Due to the COVID-19 crisis, most interviews on television are done now by Skype. The networks have not shutdown. They have managed around the problem. They use the technology they have and work online. They are working within the limits of their resources. They don’t bring people to the studio because it is against the proper edicts to manage the disease and as well the cost and risk associated with disease control mechanisms within the studio would be massive. They don’t close because if they did their engagement with the people would be lost and they would not regain it or it would at the least be severely compromised.

To understand any request made of government is to first understand that governments have no money but yours and anything they borrow you have borrowed and anything they must repay must be paid by you.

Rubbish. Governments can print money at will. There is no limit to it. Joyce has clearly never heard of quantitive easing which is already underway. Its only realistic contraint is inflation of which, for the time being, there is none.

Labor’s shadow treasurer, Jim Chalmers, throws up his ideas at The Guardian:

Curtin and Chifley understood the duty government owed to the citizens whose sacrifice had kept their nation free, the responsibility Australia had to prove worthy of its people’s courage.

Today we need a similar approach focused on the holy trinity of jobs, wages and living standards.

We can deal with the most pressing aspects of this crisis while we contemplate post-virus reconstruction in Australia.

We don’t need a new department but we do need new thinking.

We don’t have all the answers but we do know that reconstruction should be focused on good jobs for more people. Perhaps we could build it on these six pillars:

Prosperity, which comes from broad and inclusive economic growth, and relies on cheaper and cleaner energy.

Opportunity, which is fairly distributed, and intergenerational mobility especially in our most disadvantaged communities.

Sustainability of our environment, our public finances, better business practices and recognising the effects of our long-term decisions.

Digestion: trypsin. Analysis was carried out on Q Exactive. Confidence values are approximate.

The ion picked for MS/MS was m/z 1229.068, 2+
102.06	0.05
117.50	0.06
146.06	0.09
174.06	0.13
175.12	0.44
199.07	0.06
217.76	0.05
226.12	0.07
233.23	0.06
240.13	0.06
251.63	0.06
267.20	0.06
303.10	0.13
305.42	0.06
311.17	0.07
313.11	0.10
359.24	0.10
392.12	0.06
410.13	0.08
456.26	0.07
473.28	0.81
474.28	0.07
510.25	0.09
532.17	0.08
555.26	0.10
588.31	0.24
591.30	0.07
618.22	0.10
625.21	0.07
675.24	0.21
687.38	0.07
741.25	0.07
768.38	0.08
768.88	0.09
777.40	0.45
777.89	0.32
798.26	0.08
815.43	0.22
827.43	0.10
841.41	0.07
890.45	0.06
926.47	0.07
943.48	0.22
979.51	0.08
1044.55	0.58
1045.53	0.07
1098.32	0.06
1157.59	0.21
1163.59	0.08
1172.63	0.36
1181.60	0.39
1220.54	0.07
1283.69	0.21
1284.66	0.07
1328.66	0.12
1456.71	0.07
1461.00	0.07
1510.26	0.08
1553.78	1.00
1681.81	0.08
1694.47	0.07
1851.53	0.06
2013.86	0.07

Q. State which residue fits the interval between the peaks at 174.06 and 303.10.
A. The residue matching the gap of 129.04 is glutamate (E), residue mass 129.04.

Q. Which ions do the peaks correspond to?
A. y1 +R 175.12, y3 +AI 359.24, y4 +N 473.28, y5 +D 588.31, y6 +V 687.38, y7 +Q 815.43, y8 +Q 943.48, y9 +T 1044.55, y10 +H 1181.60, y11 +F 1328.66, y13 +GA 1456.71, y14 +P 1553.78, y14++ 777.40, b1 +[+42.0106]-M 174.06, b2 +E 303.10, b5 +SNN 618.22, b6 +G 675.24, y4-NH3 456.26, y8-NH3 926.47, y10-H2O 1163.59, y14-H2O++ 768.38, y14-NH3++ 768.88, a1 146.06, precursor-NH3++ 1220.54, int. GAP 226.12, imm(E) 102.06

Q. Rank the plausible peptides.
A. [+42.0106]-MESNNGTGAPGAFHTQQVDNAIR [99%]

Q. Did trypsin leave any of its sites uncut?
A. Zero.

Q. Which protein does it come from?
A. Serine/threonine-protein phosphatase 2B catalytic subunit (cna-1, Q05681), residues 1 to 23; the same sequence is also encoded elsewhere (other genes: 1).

Security, national, personal and financial.

Democracy and diplomacy, which rebuilds our relationships, our institutions, and structures expert and scientific guidance.

Think when coronavirus is over Australia’s economy will snap back into place? Good luck with that

And identity, which takes from Diamond the idea that crises are more likely to be averted or dealt with successfully by countries with the “ego strength” which comes from knowing who and what they are and which gives them the confidence to deal with the next crisis, or opportunity.

This is a truth Australia has lived for a long time. In adversity, we don’t abandon our values, we live up to them. George Megalogenis and others have made this point elegantly and repeatedly.

If we care about these six pillars as much as we should, and we agree that we need to take a broader, more holistic approach to the wellbeing of our people, then we should work out ways to measure progress more effectively.

…A treasury white paper on the post-pandemic economy with input from all parts of the parliament and all parts of the country would be a good way to go about it.

The ususal Labor waffle. Do we really need another Rudd 2020 boondoggle? How about Labor lead instead.

It’s early days so let’s not be too harsh but the signs are that the Rum Corps has no idea what journey the virus has embarked it upon.

Traditional political battle lines have collapsed.

The Coalition is now the greatest deficit party ever and does not appear yet to understand that there is no paying the debt back.

Labor now confronts seven million Australians on the new dole yet is waffling about identity.

Where it will all land I do not know but business as usual will not cut it.

David Llewellyn-Smith